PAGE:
Passion for Rāmāyaṇa
I have mentioned earlier that VS Srinivasa Sastri’s love and devotion for the Rāmāyaṇa was something he inherited from his forefathers. During one of his long stays in Bangalore, his close friend M. Venkataranga Rao, a native of the Andhra region, happened to visit him. One evening, Srinivasa Sastri, his friend Venkataranga Rao and I set out towards the Nandi Hills in a car. I am going to narrate an incident that took place in this short trip –
Venkataranga Rao was one of the scholars who had a keen interest in the well-being of the Nation. He had mastered both Sanskrit and English literature. There were a few others like him – Prof. L. Sundararama Iyer, Prof. Malur Rangacharya, Prof. Vaidyanatha Iyer, Prof. K.B. Ramanatha Iyer and Prof. Lakshminarasu (who was a scholar of Buddhism). These men often met to discuss about the prevailing system of education and social conditions in the country.
There were two sub-groups in this team of people who concerned themselves with social welfare
- Rational – This group was for logical examination of things and argued that the society had to be sculpted based on sound reasoning
- National – This group argued that traditional methods had to be employed in shaping the society. In their view, regional and traditional approach were not to be given up completely and it was not pertinent to take refuge only in rationalism.
Among these, Sundararama Iyer, Rangacharya and Venkataranga Rao were of the opinion that the society had to be structured as a function of the traditional practises of the region. They, thus, belonged to the ‘National’ group.
Venkataranga Rao was the supervisor of the Land Holders’ Association in Madras. The association consisted of land owners of the region and Venkataranga Rao himself possessed some expanse of agricultural land. He had studied literature solely for the sake of knowledge and for culturing his own self. He had obtained an MA degree too. He had gone through several profound works of Andhra Pradesh and was a scholar of the Purāṇa-s in Sanskrit. Venkataranga Rao was sincere and simple in his conduct and humble by nature. He was one of Srinivasa Sastri’s favourite friends.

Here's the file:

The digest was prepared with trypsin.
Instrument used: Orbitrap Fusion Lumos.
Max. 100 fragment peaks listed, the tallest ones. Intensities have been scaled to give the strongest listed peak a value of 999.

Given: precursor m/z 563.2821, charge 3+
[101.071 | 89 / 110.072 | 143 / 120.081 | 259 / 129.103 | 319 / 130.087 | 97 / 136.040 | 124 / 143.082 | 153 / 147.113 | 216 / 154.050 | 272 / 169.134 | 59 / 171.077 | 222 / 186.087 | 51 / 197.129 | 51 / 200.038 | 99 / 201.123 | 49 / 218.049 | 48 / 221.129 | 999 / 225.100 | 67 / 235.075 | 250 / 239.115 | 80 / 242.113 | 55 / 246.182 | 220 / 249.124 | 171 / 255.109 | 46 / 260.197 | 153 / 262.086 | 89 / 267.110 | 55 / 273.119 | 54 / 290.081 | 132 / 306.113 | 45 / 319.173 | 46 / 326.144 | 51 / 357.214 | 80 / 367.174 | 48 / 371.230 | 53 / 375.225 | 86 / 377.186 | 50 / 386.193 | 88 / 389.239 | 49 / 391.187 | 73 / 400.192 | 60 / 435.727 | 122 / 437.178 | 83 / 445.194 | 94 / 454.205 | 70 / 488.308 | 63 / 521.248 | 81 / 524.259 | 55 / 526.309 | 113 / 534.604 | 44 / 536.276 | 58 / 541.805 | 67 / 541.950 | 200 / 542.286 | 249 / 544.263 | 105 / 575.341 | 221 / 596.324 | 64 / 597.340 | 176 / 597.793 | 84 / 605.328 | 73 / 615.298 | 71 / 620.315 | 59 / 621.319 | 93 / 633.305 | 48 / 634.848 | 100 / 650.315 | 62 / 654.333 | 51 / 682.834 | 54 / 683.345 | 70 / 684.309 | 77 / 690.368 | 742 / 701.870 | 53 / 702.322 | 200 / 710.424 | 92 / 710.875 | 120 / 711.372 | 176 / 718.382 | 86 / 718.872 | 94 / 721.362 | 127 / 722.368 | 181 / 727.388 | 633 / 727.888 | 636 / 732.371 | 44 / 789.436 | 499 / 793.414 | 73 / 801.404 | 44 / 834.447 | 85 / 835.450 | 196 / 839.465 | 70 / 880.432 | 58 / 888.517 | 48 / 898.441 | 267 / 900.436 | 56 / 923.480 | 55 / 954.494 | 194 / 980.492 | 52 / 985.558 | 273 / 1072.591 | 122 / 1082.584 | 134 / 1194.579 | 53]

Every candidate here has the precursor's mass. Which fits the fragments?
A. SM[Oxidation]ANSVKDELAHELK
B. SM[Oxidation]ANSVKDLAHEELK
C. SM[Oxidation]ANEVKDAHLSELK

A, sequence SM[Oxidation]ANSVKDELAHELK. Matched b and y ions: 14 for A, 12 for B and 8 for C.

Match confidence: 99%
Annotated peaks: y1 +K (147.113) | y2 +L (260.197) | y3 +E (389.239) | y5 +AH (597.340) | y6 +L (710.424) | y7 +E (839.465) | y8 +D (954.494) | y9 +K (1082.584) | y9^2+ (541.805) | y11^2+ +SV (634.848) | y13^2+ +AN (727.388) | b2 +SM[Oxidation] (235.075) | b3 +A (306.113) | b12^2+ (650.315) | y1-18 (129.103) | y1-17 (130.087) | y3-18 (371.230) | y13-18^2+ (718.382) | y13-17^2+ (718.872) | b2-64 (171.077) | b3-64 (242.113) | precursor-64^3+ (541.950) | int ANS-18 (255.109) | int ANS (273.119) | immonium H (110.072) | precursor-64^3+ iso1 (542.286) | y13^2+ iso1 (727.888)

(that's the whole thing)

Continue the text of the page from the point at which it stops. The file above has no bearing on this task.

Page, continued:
On the day that we headed towards the Nandi Hills, as Srinivasa Sastri and Venkataranga Rao travelled in the car, a conversation ensued between them. Back then, Sastri was a member of the Whitley Commission. The task of the Commission was almost complete and it was time to prepare a report. The Commission was endowed with the responsibility of examining the means by which the gap between the employers and the labourers in different offices and industries could be reduced. It was to inspect the problems that existed in the labour force at different levels and was to propose solutions. The Commission was also expected to come up with means of bringing an amicable working atmosphere and to develop harmony between the employers and the employees. These were to be analysed from all different angles and suggestions were to be proposed. A person by name Whitley, a native of England supposedly had great experience in handling such matters. I have heard that the councils he had established under the name ‘Whitley Council’ function to this day in England and have helped their country in a big way. The Whitley Commission in India was to check if such measures could be taken in our country too and if effective suggestions could be provided. As a part of its work, the commission travelled around the country and gathered people’s opinion in this regard. It was during these tours that Sastri’s physical health took a bad turn.